We also see this approach demonstrated by Nathan who cunningly revealed to David his great sin. King David the king responded not with anger but with remorse and repentance. We have to think what David’s reaction would have been had Nathan directly confronted David. The lesson then is that Moshe only alluded to the sins of the people because that is the way to successfully help others learn and recover from their mistakes.
B’rit Chadasha: Yochanan (John) 15:1-11; Messianic Jews (Hebrews) 3:7-4:11
15:1 I am the true vine, and my Father is the husbandman.
2 Every branch in me that beareth not fruit he taketh away: and every branch that beareth fruit, he purgeth it, that it may bring forth more fruit.
3 Now ye are clean through the word which I have spoken unto you.
4 Abide in me, and I in you. As the branch cannot bear fruit of itself, except it abide in the vine; no more can ye, except ye abide in me.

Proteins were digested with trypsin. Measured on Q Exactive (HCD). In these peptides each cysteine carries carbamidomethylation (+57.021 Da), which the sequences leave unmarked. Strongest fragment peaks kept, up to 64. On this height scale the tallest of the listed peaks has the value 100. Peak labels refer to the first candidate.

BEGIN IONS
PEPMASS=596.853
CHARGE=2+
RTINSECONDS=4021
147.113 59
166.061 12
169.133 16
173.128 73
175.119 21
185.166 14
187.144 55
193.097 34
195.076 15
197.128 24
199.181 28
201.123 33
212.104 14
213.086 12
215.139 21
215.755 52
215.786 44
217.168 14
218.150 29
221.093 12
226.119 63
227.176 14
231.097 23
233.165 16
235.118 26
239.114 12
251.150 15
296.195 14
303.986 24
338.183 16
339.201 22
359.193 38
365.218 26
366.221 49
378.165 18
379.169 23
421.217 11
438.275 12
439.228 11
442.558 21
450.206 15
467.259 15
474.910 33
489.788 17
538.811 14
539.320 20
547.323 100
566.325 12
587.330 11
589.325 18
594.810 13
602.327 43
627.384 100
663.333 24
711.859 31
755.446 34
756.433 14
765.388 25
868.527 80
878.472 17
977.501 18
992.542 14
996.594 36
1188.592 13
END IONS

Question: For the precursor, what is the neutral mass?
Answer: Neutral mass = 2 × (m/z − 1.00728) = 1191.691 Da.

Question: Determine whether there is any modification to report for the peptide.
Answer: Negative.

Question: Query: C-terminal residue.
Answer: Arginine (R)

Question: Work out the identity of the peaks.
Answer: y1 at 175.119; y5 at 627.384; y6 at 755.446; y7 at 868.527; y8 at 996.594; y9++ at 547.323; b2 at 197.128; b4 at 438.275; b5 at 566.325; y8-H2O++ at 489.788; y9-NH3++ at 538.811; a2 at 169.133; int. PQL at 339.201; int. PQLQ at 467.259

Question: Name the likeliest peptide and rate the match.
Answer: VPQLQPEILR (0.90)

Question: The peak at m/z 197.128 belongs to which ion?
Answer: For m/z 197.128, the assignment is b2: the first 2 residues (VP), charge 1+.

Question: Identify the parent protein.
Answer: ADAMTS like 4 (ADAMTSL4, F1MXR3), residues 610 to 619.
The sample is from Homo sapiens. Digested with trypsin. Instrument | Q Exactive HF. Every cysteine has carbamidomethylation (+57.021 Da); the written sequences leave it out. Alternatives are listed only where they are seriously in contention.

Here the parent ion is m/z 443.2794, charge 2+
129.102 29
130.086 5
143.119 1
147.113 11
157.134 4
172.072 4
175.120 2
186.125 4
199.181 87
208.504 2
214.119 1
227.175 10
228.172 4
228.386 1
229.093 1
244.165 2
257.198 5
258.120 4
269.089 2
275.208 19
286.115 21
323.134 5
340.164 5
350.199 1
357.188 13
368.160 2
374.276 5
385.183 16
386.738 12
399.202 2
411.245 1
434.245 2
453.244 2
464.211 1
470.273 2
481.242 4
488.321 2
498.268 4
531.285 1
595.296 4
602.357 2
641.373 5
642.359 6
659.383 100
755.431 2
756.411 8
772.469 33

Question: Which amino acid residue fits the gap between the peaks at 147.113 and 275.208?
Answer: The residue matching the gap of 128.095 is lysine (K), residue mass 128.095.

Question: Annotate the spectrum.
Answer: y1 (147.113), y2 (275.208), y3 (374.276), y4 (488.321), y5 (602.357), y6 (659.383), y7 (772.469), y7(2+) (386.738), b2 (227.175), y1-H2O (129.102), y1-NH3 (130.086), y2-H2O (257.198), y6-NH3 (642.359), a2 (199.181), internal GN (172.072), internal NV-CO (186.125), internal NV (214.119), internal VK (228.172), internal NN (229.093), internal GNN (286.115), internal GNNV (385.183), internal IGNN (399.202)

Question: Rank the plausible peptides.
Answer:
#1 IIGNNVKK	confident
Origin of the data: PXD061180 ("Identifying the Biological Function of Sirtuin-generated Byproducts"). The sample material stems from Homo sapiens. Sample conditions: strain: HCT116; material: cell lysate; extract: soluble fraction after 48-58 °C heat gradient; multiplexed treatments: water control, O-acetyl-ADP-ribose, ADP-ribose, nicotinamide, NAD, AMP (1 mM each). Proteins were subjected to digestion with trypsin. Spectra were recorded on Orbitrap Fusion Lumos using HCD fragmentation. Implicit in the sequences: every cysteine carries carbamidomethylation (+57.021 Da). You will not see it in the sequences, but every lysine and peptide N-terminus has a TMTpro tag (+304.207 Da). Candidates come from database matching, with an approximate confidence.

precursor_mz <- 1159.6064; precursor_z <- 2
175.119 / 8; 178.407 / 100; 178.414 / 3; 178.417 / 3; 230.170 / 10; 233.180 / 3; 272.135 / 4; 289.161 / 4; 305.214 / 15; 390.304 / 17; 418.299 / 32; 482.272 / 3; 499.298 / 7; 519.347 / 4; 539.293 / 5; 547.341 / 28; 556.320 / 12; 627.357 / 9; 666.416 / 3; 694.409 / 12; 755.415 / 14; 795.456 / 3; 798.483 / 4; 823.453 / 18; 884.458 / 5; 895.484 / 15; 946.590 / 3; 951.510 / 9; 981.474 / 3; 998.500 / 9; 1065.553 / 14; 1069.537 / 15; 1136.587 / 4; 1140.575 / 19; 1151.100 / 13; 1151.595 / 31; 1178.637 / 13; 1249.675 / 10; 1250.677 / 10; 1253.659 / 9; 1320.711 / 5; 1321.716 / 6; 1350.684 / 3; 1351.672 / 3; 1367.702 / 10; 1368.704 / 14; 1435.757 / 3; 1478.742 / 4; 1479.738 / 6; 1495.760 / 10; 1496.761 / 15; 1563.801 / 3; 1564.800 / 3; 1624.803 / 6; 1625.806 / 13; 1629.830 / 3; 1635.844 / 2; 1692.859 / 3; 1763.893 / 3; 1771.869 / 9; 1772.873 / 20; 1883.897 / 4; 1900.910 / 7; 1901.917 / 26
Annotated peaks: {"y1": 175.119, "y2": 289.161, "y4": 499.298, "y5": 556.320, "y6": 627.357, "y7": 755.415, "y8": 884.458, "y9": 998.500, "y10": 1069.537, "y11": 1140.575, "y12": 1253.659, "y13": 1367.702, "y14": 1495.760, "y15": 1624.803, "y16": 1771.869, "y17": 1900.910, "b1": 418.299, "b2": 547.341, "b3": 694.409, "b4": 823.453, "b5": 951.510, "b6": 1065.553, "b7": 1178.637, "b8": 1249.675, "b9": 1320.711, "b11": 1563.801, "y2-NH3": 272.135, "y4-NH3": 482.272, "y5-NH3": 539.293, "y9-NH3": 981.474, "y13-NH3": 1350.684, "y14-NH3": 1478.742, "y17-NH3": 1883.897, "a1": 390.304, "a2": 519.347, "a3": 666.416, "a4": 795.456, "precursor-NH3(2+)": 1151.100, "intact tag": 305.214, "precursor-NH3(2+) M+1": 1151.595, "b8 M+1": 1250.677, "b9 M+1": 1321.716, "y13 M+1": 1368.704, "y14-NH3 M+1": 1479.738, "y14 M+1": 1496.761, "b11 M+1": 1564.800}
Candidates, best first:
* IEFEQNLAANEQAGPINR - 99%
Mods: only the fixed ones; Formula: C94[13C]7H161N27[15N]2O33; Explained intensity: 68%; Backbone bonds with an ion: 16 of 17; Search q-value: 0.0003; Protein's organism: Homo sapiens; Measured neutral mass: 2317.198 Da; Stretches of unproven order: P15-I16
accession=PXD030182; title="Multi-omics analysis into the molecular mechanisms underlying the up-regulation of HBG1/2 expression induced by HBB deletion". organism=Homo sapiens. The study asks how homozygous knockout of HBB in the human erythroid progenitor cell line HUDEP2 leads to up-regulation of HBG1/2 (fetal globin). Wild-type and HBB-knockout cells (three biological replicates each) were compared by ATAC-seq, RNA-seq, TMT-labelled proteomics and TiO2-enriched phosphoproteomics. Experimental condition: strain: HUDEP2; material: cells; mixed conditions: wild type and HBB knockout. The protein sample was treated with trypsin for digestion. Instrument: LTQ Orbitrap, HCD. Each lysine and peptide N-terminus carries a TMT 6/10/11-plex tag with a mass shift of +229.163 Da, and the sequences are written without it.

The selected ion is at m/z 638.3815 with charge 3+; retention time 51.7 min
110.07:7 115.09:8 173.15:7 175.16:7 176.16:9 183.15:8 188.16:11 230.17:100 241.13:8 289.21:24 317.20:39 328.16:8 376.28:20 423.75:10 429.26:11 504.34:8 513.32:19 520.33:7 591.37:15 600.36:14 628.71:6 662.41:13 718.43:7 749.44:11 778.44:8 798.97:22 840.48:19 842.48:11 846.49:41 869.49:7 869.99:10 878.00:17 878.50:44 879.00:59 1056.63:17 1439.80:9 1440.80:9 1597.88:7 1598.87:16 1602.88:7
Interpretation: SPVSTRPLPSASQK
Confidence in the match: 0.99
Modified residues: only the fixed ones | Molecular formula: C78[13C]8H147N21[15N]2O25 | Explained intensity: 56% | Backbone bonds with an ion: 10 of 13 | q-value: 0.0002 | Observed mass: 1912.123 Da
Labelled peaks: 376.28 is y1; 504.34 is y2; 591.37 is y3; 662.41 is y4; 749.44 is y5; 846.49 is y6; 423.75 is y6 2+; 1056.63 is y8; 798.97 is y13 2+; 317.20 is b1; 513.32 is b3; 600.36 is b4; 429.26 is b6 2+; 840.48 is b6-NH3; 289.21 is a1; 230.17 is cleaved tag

5 I am the vine, ye are the branches: He that abideth in me, and I in him, the same bringeth forth much fruit: for without me ye can do nothing.
6 If a man abide not in me, he is cast forth as a branch, and is withered; and men gather them, and cast them into the fire, and they are burned.
7 If ye abide in me, and my words abide in you, ye shall ask what ye will, and it shall be done unto you.
8 Herein is my Father glorified, that ye bear much fruit; so shall ye be my disciples.
9 As the Father hath loved me, so have I loved you: continue ye in my love.
10 If ye keep my commandments, ye shall abide in my love; ev en as I have kept my Father’s commandments, and abide in his love.
11 These things have I spoken unto you, that my joy might remain in you, and that your joy might be full. (KJV)
15:1 “I am the true vine, and my Father is the gardener.
2 He cuts off every branch in me that bears no fruit, while every branch that does bear fruit he prunes so that it will be even more fruitful.
3 You are already clean because of the word I have spoken to you.
4 Remain in me, and I will remain in you. No branch can bear fruit by itself; it must remain in the vine. Neither can you bear fruit unless you remain in me.